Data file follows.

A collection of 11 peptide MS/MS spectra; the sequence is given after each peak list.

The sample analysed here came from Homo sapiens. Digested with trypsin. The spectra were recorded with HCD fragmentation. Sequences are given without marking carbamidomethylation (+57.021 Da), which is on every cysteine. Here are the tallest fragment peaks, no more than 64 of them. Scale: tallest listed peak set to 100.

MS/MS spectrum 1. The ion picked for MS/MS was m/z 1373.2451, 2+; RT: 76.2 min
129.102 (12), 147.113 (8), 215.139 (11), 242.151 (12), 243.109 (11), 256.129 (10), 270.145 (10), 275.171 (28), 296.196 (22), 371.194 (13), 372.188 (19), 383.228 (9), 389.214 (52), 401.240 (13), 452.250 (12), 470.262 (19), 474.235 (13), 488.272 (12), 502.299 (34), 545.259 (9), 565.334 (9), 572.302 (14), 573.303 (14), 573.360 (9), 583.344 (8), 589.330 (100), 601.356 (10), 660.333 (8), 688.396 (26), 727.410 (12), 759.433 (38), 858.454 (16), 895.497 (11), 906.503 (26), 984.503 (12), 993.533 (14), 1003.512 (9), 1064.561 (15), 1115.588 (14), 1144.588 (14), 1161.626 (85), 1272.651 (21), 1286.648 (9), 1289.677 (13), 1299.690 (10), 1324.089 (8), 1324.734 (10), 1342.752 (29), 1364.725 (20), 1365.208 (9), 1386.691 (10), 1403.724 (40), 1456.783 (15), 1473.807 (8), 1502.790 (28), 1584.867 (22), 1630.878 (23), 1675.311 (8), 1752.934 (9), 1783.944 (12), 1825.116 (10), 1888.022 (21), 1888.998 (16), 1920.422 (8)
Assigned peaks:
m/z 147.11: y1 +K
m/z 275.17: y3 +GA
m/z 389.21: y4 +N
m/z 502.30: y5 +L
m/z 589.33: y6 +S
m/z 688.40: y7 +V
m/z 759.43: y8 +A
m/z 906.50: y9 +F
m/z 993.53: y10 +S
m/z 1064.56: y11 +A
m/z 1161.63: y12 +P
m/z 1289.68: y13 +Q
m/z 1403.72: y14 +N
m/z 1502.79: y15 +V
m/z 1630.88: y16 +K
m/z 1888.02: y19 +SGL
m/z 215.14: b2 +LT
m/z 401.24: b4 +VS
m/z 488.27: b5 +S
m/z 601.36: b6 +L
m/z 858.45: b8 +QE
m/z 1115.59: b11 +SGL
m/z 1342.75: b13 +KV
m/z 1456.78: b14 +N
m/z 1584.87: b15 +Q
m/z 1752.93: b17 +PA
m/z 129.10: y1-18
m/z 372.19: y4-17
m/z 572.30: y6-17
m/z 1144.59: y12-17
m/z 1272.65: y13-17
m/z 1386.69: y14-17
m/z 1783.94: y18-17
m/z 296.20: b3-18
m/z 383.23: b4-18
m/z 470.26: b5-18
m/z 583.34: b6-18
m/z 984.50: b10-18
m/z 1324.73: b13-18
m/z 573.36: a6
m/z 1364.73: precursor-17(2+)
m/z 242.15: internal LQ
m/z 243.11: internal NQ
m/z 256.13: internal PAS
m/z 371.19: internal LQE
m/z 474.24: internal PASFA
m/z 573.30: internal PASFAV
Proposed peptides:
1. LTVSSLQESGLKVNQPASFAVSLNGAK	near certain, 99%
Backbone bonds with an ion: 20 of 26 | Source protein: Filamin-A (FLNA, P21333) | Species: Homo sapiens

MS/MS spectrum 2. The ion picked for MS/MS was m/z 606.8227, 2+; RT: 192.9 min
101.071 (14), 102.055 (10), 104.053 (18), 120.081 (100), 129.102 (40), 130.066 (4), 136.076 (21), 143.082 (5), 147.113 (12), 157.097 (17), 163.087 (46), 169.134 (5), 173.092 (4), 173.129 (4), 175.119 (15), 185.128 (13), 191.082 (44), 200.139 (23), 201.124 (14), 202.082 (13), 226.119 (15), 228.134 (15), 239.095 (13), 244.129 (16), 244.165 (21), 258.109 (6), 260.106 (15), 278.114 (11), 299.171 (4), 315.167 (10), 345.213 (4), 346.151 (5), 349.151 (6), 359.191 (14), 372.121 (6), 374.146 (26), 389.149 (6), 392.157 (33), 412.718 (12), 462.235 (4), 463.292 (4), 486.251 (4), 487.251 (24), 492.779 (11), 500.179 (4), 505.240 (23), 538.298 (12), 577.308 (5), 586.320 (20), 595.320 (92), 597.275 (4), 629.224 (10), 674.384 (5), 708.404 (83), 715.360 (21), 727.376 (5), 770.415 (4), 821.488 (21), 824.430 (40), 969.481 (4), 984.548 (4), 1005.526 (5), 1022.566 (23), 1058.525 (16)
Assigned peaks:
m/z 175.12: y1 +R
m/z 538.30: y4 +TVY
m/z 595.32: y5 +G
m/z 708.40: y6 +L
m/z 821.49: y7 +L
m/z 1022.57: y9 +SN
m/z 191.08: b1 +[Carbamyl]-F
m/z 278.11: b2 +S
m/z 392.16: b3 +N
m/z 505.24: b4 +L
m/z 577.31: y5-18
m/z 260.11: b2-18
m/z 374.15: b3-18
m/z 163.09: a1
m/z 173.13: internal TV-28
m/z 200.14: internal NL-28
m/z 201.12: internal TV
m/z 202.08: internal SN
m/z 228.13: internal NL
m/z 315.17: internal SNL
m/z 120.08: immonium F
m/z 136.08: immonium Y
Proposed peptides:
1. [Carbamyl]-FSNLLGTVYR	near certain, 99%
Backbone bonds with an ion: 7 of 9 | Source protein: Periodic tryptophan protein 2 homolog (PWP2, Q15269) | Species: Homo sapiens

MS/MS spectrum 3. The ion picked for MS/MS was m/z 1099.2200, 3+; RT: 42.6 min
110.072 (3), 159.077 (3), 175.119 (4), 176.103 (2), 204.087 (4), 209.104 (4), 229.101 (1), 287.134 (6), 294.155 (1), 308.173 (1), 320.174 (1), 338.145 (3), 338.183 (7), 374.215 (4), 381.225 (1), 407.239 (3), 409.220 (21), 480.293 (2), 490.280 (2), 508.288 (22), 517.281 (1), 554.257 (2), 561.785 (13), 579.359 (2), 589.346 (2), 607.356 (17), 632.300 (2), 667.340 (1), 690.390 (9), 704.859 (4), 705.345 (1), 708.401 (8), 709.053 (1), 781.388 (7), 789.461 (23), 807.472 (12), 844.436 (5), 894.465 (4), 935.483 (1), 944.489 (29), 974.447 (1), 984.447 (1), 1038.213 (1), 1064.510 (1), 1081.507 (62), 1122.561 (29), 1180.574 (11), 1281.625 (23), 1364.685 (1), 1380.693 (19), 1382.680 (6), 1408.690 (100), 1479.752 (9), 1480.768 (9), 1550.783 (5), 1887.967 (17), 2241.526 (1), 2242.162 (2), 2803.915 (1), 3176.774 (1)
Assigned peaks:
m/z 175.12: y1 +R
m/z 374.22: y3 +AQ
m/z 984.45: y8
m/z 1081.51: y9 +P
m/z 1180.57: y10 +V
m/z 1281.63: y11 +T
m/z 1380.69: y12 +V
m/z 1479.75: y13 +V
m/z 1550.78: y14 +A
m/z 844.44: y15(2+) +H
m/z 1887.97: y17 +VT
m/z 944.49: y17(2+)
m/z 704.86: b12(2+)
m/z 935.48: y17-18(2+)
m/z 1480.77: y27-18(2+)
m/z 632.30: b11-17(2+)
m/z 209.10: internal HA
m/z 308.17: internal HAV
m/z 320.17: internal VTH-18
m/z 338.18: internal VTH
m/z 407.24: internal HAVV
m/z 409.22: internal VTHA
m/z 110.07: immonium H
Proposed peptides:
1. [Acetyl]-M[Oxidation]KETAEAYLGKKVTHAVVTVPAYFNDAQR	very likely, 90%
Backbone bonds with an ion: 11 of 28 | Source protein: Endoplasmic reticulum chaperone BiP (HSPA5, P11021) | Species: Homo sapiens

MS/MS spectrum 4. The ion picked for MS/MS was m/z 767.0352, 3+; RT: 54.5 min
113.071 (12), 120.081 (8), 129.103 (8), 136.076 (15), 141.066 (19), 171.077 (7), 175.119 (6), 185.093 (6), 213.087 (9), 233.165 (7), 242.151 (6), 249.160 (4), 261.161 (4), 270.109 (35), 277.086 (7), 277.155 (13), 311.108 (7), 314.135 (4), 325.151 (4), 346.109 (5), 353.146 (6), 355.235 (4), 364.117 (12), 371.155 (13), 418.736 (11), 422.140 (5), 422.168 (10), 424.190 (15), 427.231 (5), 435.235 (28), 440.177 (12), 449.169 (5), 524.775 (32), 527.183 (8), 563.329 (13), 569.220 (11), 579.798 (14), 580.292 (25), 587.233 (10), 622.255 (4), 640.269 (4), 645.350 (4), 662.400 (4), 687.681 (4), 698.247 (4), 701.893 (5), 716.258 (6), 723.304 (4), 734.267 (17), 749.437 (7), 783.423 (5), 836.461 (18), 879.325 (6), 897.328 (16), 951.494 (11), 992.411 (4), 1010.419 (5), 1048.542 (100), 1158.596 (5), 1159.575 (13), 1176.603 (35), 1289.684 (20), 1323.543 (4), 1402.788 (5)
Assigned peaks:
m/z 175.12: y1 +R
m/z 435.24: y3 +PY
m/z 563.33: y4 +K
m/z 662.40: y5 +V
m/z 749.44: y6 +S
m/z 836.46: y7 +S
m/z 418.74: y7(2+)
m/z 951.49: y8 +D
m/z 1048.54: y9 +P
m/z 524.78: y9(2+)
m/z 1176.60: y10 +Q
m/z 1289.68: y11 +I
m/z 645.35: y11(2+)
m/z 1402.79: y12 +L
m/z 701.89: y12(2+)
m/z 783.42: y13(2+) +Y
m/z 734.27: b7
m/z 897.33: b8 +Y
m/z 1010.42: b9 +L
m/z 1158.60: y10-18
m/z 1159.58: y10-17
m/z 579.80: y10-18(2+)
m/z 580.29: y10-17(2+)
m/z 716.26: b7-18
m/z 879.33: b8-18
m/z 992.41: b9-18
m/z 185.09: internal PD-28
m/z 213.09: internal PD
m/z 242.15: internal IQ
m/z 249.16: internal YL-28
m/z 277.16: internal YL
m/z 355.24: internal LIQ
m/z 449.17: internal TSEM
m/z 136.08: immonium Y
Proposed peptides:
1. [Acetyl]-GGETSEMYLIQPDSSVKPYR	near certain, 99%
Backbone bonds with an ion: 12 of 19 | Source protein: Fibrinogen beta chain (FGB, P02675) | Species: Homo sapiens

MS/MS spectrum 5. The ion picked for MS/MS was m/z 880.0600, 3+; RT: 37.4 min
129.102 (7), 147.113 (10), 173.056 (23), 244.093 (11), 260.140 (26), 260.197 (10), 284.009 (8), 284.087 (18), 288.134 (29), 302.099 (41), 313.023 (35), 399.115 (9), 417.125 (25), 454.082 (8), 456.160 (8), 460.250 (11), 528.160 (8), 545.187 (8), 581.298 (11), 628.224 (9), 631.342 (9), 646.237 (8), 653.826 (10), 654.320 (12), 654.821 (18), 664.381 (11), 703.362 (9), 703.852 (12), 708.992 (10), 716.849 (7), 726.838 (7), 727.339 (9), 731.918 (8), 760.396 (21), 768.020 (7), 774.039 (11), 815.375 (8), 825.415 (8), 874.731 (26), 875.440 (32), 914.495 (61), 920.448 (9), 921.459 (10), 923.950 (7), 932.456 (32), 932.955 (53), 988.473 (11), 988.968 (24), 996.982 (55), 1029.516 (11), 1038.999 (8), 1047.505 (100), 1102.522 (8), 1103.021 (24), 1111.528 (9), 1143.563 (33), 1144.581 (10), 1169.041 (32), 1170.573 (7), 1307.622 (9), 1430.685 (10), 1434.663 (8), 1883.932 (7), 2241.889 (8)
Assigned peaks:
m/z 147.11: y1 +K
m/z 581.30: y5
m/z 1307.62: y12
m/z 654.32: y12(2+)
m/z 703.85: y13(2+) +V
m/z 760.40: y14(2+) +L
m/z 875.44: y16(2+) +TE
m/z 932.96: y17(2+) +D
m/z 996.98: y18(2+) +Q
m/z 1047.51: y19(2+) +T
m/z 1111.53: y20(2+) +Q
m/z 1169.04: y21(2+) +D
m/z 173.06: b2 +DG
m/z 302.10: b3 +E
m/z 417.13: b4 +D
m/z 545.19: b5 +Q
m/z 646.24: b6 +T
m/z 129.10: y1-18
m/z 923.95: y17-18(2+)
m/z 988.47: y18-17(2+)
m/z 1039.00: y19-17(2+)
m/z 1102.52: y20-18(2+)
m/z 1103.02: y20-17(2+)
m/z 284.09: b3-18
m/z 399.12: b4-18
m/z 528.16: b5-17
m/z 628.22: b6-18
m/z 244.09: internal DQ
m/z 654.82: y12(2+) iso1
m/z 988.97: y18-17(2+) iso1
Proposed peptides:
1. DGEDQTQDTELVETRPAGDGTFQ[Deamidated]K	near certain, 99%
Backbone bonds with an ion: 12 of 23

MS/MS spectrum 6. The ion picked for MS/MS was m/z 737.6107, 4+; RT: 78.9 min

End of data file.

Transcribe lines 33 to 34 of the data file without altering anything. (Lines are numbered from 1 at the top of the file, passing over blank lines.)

m/z 372.19: y4-17
m/z 572.30: y6-17